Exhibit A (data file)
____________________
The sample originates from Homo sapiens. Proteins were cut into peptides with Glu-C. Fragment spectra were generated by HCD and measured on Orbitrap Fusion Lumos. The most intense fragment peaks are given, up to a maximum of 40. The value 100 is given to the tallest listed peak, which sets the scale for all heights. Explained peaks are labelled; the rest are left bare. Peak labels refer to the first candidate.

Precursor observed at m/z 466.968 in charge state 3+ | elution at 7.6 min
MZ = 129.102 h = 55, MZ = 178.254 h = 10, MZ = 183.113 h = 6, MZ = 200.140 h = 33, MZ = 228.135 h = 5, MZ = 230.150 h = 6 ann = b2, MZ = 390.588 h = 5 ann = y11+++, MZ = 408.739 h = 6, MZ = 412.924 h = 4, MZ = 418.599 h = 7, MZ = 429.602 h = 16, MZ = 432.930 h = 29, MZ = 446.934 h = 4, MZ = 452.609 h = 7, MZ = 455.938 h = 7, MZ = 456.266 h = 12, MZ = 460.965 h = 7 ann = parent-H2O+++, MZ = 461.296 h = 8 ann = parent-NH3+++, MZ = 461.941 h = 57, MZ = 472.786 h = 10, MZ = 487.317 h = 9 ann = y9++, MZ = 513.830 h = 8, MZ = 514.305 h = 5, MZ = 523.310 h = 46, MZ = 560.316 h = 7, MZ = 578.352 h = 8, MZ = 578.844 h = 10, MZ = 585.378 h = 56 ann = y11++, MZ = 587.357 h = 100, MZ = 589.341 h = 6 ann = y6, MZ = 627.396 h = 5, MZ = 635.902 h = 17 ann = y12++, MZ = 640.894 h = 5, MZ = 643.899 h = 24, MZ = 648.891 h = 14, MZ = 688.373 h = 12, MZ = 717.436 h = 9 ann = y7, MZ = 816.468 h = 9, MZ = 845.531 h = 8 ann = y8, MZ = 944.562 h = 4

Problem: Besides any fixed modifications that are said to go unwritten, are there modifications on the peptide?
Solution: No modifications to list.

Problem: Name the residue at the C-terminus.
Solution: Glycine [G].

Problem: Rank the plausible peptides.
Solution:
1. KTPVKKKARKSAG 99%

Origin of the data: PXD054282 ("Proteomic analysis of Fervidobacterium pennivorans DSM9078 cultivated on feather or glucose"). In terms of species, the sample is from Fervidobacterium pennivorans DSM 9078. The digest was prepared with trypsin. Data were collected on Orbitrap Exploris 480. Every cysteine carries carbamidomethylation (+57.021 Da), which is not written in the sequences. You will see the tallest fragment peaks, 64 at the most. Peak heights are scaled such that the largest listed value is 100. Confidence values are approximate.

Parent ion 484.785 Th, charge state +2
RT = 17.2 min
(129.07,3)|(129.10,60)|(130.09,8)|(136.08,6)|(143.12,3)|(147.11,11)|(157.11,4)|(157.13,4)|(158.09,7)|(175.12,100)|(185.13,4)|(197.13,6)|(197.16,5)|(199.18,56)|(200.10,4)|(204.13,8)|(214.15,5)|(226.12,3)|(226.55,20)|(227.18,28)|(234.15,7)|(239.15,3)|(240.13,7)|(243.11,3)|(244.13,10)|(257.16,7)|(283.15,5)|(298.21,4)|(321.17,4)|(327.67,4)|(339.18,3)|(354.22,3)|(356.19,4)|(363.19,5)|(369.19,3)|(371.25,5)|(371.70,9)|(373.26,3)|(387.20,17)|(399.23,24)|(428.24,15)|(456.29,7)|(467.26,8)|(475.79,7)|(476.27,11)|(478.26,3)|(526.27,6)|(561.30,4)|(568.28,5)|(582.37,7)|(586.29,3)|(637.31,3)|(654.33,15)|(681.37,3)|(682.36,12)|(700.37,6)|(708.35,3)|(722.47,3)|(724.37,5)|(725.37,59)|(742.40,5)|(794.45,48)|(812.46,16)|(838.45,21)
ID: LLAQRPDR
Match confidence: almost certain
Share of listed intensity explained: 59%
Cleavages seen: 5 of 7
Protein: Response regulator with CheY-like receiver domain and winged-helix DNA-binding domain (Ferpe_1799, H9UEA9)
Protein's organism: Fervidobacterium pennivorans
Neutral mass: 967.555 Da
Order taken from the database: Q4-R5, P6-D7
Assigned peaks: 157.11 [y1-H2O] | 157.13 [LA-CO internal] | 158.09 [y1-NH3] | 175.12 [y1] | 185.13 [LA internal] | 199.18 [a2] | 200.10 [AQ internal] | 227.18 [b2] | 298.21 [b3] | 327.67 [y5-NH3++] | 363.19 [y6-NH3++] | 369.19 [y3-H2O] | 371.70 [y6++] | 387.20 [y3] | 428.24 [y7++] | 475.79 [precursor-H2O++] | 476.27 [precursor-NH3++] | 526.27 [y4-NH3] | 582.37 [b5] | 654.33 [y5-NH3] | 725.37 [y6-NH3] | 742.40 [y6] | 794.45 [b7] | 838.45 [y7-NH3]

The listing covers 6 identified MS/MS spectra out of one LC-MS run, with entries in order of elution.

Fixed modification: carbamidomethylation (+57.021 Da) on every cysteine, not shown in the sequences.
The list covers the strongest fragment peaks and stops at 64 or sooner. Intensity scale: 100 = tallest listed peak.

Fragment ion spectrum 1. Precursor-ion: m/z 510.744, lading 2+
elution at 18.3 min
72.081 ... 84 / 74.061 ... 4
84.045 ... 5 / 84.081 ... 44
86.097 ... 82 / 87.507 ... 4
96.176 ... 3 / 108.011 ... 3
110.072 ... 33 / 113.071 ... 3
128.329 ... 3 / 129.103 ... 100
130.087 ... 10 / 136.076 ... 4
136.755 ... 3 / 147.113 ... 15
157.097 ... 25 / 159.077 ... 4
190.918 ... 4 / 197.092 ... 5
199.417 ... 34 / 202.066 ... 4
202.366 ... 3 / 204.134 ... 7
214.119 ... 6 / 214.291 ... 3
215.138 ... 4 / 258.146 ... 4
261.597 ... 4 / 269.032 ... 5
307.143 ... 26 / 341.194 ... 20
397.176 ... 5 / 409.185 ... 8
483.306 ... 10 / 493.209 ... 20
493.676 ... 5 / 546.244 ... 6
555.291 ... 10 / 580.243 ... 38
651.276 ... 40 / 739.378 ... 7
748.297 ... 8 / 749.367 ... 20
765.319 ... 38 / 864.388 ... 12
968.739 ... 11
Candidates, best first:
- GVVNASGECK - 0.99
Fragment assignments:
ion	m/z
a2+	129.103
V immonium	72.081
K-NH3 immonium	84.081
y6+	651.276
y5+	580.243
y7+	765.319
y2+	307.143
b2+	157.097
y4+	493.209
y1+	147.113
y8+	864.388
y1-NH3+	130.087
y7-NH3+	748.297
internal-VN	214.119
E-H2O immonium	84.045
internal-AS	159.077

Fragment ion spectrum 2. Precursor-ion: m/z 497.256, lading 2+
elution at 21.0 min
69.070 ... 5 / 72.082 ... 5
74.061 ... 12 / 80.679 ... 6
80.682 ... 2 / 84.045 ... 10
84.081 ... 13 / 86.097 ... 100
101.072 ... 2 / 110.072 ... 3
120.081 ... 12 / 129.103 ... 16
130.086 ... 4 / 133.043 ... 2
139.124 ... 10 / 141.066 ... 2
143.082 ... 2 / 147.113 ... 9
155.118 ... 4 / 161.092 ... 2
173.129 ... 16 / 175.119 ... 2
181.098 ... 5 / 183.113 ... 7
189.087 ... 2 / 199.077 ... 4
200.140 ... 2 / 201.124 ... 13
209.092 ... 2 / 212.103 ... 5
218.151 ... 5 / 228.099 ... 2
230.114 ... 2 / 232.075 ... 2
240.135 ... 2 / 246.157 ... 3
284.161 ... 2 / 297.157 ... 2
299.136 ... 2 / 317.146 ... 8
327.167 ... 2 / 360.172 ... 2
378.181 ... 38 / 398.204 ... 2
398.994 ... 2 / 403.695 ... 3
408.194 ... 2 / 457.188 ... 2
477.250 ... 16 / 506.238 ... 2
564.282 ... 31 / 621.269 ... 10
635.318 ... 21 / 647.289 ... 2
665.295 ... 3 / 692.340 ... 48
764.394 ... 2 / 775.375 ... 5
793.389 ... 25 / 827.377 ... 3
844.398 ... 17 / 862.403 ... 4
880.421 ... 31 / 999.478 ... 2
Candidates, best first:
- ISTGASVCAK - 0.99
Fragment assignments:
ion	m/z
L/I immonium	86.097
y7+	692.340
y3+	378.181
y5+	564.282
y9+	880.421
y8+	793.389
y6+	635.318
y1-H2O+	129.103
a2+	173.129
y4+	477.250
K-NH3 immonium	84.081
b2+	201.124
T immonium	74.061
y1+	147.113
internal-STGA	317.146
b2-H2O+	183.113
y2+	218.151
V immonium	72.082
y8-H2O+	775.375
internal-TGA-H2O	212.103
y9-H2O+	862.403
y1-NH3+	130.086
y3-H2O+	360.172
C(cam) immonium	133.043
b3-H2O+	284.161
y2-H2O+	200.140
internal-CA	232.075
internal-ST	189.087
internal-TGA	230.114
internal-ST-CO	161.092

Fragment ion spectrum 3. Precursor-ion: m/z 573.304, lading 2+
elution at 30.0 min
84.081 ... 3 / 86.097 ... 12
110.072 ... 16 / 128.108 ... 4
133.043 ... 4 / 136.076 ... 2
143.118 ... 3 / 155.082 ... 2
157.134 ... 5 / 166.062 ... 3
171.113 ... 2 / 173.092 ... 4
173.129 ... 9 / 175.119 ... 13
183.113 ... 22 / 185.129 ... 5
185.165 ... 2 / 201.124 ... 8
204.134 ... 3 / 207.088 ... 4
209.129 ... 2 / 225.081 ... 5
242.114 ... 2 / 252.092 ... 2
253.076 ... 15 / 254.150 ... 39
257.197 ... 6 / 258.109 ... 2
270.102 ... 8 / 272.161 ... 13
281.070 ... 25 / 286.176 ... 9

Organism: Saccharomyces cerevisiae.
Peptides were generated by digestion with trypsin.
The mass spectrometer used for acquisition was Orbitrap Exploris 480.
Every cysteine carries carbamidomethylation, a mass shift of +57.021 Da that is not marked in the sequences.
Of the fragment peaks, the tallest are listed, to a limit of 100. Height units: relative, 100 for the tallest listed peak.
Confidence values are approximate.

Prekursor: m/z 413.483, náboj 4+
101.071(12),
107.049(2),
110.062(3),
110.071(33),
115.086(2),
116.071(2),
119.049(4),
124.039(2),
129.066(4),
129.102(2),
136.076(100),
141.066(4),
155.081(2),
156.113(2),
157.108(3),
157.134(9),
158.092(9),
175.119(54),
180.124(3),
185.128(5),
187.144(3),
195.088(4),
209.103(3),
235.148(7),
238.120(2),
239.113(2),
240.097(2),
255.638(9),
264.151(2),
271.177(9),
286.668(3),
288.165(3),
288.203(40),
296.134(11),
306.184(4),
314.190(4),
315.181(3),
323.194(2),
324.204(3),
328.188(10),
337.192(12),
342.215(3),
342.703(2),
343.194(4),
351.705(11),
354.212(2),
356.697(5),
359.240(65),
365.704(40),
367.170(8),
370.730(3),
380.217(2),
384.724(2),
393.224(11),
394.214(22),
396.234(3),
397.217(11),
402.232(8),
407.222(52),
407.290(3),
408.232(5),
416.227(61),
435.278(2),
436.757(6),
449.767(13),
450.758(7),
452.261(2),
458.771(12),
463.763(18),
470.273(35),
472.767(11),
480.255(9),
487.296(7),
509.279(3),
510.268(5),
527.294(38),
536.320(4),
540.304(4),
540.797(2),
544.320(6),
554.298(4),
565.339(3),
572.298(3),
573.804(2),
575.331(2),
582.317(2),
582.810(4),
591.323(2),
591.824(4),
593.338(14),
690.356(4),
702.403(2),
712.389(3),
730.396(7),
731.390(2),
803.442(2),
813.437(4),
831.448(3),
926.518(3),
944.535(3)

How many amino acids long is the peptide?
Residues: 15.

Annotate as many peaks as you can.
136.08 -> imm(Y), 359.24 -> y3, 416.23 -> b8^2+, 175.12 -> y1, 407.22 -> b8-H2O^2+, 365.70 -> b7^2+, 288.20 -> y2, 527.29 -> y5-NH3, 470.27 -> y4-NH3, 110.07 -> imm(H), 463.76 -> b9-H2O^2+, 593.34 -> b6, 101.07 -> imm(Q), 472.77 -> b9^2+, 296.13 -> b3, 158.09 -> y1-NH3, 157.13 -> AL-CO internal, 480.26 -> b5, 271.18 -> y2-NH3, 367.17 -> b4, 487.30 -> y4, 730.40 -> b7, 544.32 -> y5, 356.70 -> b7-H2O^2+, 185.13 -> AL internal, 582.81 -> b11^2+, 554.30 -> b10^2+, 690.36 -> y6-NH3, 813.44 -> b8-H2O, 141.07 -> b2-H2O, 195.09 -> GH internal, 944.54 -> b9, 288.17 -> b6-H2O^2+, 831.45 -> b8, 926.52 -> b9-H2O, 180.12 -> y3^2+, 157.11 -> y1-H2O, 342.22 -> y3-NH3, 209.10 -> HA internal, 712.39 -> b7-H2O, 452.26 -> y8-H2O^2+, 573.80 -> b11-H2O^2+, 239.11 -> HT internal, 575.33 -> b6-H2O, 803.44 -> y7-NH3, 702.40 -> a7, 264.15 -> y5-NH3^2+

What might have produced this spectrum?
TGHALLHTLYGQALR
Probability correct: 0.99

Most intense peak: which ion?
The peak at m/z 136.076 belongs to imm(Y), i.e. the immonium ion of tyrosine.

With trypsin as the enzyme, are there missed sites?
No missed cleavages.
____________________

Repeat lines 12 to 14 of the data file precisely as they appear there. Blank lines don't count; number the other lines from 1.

Parent ion 484.785 Th, charge state +2
RT = 17.2 min
(129.07,3)|(129.10,60)|(130.09,8)|(136.08,6)|(143.12,3)|(147.11,11)|(157.11,4)|(157.13,4)|(158.09,7)|(175.12,100)|(185.13,4)|(197.13,6)|(197.16,5)|(199.18,56)|(200.10,4)|(204.13,8)|(214.15,5)|(226.12,3)|(226.55,20)|(227.18,28)|(234.15,7)|(239.15,3)|(240.13,7)|(243.11,3)|(244.13,10)|(257.16,7)|(283.15,5)|(298.21,4)|(321.17,4)|(327.67,4)|(339.18,3)|(354.22,3)|(356.19,4)|(363.19,5)|(369.19,3)|(371.25,5)|(371.70,9)|(373.26,3)|(387.20,17)|(399.23,24)|(428.24,15)|(456.29,7)|(467.26,8)|(475.79,7)|(476.27,11)|(478.26,3)|(526.27,6)|(561.30,4)|(568.28,5)|(582.37,7)|(586.29,3)|(637.31,3)|(654.33,15)|(681.37,3)|(682.36,12)|(700.37,6)|(708.35,3)|(722.47,3)|(724.37,5)|(725.37,59)|(742.40,5)|(794.45,48)|(812.46,16)|(838.45,21)